I found four historical photos of the area pre-drywall. These pics are below. I was a photo Nazi pre-drywall and just kept hitting the trigger even if there was no problem in early 2017 when the home was being framed. :)
    The second PE I mentioned (who did the framing inspection) also measured across the width of the breakfast room floor to ceiling to measure potential LVL-sag. There really isn't any. Right at about 10' 1/4" on one side where the green boxes are in the pic, and right at about 10' 0" in the middle of the breakfast room. Not much more than 1/4" difference in ceiling height.

    When I emailed these four photos to the second PE (framing inspection PE) there are not one LVL, but three triple LVL's - it served as a great reminder. He is going to study it further. But he wants me to hold off on contacting the builder about load calculations for the LVL. He thinks these triple LVLs are sufficient. He made a comment about the brick possibly not being laid properly for the area above (where the cracks in mortar are).... to your point Nealtw. The brick was added after this PE did his framing inspection. In fact, no brick veneer for the entire home had been laid at all when the PE did he framing inspection in early 2017.

    This breakfast room extended area was constantly assailed with rainfall during the construction phase. Even after the roof was added, this area (breakfast room) would still get wet, even to the point that the Advantech subfloor was beginning to discolor black in the breakfast room area (where the square table now sits). We understood that it is common for homes to get wet during the construction phase. But the breakfast room area was the last area to be dried in, it was not until we questioned the builder at that time about it – that he went ahead and had the flashing added (located about above where the PSL's sit and running parallel above the triple LVLs) that rainwater would stop collecting in this breakfast room area. This area was the last to be "weatherproofed" of the entire framed home during the pre-drywall construction phase.

    BTW, the green digital box is where the PE, after his framing inspection, suggested two or three extra 2X4 jacks be installed to fully ensure the LVL running perpendincular above the triple LVL's is fully supported. They were added.

    pic1.jpg pic2.jpg pic3.jpg pic4.jpg
     
  5. Aug 7, 2018 #5

    nealtw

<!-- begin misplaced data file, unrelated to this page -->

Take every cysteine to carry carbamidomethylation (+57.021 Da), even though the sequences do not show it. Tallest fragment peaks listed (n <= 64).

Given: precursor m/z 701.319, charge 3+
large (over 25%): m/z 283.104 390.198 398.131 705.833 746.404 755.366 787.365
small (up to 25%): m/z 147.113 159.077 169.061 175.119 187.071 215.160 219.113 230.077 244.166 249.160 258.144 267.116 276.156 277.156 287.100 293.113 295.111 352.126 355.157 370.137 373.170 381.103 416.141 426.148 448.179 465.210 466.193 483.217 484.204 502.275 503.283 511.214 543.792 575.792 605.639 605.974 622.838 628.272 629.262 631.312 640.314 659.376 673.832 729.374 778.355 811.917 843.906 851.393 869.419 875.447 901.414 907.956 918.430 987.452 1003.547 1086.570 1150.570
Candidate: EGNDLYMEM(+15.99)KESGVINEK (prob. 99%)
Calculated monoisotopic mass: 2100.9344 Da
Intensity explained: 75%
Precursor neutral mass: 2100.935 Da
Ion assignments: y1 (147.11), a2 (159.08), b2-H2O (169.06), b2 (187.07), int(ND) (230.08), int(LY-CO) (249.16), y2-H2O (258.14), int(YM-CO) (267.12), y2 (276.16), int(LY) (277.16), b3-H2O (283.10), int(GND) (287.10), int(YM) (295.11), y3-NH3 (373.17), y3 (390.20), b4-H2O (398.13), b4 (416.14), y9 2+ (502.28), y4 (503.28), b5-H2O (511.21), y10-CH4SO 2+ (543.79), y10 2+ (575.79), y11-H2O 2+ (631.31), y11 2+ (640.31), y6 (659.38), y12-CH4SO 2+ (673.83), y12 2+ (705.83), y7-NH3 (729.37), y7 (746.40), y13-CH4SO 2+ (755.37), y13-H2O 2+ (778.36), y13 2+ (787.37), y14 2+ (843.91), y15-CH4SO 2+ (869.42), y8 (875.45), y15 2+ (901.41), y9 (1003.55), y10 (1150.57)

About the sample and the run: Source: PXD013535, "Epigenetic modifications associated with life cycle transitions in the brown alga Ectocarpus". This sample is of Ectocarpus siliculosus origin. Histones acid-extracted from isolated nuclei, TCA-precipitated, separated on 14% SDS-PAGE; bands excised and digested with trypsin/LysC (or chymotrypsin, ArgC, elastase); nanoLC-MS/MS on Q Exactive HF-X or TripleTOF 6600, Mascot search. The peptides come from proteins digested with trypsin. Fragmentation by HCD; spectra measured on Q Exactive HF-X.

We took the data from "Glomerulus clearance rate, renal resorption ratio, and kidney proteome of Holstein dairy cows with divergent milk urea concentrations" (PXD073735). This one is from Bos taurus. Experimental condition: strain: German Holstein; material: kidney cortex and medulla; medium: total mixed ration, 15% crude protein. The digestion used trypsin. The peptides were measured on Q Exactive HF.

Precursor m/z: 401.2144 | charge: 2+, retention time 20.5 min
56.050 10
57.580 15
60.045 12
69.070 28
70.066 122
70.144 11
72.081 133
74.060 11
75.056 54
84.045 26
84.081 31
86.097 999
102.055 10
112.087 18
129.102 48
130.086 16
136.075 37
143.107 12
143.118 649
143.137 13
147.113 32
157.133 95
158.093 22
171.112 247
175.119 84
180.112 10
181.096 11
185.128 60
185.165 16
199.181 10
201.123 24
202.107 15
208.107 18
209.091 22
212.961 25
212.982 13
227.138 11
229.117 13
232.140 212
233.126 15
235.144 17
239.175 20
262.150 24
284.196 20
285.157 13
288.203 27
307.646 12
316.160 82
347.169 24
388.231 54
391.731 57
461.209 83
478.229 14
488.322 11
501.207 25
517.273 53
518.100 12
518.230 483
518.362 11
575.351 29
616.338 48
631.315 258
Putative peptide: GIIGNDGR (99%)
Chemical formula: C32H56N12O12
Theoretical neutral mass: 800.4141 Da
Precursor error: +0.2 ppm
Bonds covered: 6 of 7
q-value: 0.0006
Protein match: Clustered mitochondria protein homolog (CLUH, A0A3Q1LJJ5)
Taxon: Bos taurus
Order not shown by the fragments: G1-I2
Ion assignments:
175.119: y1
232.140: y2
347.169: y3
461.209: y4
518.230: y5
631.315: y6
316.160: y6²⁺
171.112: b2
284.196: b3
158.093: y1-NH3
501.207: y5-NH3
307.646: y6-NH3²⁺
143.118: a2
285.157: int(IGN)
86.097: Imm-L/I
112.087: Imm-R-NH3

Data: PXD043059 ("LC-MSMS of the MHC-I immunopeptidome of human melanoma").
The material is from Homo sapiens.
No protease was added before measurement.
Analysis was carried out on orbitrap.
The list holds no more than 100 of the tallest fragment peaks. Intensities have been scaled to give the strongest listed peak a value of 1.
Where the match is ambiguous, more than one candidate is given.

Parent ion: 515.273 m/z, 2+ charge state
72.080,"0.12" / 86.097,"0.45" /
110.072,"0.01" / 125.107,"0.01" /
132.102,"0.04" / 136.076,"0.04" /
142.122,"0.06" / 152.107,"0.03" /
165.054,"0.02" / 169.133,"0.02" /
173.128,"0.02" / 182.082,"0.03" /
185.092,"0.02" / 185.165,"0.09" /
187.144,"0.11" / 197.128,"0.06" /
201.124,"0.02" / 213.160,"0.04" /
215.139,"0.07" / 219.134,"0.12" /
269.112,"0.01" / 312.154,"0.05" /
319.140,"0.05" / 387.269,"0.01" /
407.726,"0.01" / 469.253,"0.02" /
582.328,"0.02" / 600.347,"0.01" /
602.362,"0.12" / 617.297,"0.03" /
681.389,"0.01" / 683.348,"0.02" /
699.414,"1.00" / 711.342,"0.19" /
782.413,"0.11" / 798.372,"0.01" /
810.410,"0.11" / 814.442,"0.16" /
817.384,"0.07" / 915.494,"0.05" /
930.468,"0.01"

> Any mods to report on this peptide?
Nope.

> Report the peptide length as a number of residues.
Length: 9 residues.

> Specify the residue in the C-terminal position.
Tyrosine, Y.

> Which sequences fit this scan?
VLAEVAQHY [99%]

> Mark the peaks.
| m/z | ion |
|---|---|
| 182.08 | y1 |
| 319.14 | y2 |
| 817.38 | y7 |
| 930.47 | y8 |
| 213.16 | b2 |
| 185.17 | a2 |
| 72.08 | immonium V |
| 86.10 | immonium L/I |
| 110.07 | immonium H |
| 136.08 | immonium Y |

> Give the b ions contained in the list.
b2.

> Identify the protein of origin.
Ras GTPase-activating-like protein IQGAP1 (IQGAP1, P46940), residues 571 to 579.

nealtw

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    When I asked about the brick being added later, were they in the plans when he prescribed the beam?
    The lintel is the only other question.
    upload_2018-8-7_9-44-1.jpeg
    Post4 picture one looks like the one plan called for the beam to be outside the wall and maybe changed by the floor engineer.
    If it had been out over that bunch of studs the beam would have been under the brick.
     
    Last edited: Aug 7, 2018
  6. Aug 8, 2018 #6

    sardismerc

    sardismerc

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    Thanks Nealtw for the new reply... I see what you mean... To answer your first question, the brick veneer was added later after the framing, and after the PE's framing inspection. However, the brick veneer was always in the plans. Our whole neighborhood calls for every home to have brick veneer - some areas of exterior have stone (front) or color lock Hardiplank where brick is not appropriate. That's never changed. All engineer and architect design plans "should" fully account for brick veneer.

    I am not aware of the floor engineer changing any plans. The two missing 2X4 jacks/studs that were added (where the large green box is in the pics above), were added at the suggestion of my PE who did the framing inspection. He asked them to be added so as to ensure that the end of the one LVL above that is hard to see (small green box in the photo above) - and running perpendicular to the triple LVL's that span the breakfast room - is fully supported at the end by the PSL. Without those 3 extra jacks being added, the last foot or so of that LVL would have had only about an inch or two of support on the end of the PSL below it.

    The triple LVL did not change in its function nor design just because the three jacks/studs were added, and the triple LVL is intended to support part of the master bathroom above it and hence brick veneer over the extended roof line.